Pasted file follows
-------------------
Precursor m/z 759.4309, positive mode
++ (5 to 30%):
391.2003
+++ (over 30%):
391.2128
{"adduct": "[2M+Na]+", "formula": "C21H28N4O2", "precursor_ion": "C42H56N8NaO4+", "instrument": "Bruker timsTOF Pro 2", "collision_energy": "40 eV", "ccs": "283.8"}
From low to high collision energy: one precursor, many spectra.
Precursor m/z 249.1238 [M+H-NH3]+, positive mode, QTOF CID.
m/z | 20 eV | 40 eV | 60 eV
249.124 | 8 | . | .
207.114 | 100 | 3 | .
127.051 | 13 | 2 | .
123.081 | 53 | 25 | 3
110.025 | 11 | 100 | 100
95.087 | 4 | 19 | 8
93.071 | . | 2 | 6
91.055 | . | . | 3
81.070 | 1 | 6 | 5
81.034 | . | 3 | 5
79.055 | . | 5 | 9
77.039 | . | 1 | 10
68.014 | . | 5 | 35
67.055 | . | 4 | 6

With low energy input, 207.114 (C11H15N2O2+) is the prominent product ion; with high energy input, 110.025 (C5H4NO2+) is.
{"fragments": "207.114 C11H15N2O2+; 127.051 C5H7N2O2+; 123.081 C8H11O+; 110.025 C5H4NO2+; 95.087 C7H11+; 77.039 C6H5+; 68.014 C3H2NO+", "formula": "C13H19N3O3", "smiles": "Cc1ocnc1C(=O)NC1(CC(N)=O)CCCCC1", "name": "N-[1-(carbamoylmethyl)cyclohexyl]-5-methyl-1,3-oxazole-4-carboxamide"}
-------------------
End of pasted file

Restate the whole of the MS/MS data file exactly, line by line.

Precursor m/z 759.4309, positive mode
++ (5 to 30%):
391.2003
+++ (over 30%):
391.2128
{"adduct": "[2M+Na]+", "formula": "C21H28N4O2", "precursor_ion": "C42H56N8NaO4+", "instrument": "Bruker timsTOF Pro 2", "collision_energy": "40 eV", "ccs": "283.8"}
From low to high collision energy: one precursor, many spectra.
Precursor m/z 249.1238 [M+H-NH3]+, positive mode, QTOF CID.
m/z | 20 eV | 40 eV | 60 eV
249.124 | 8 | . | .
207.114 | 100 | 3 | .
127.051 | 13 | 2 | .
123.081 | 53 | 25 | 3
110.025 | 11 | 100 | 100
95.087 | 4 | 19 | 8
93.071 | . | 2 | 6
91.055 | . | . | 3
81.070 | 1 | 6 | 5
81.034 | . | 3 | 5
79.055 | . | 5 | 9
77.039 | . | 1 | 10
68.014 | . | 5 | 35
67.055 | . | 4 | 6

With low energy input, 207.114 (C11H15N2O2+) is the prominent product ion; with high energy input, 110.025 (C5H4NO2+) is.
{"fragments": "207.114 C11H15N2O2+; 127.051 C5H7N2O2+; 123.081 C8H11O+; 110.025 C5H4NO2+; 95.087 C7H11+; 77.039 C6H5+; 68.014 C3H2NO+", "formula": "C13H19N3O3", "smiles": "Cc1ocnc1C(=O)NC1(CC(N)=O)CCCCC1", "name": "N-[1-(carbamoylmethyl)cyclohexyl]-5-methyl-1,3-oxazole-4-carboxamide"}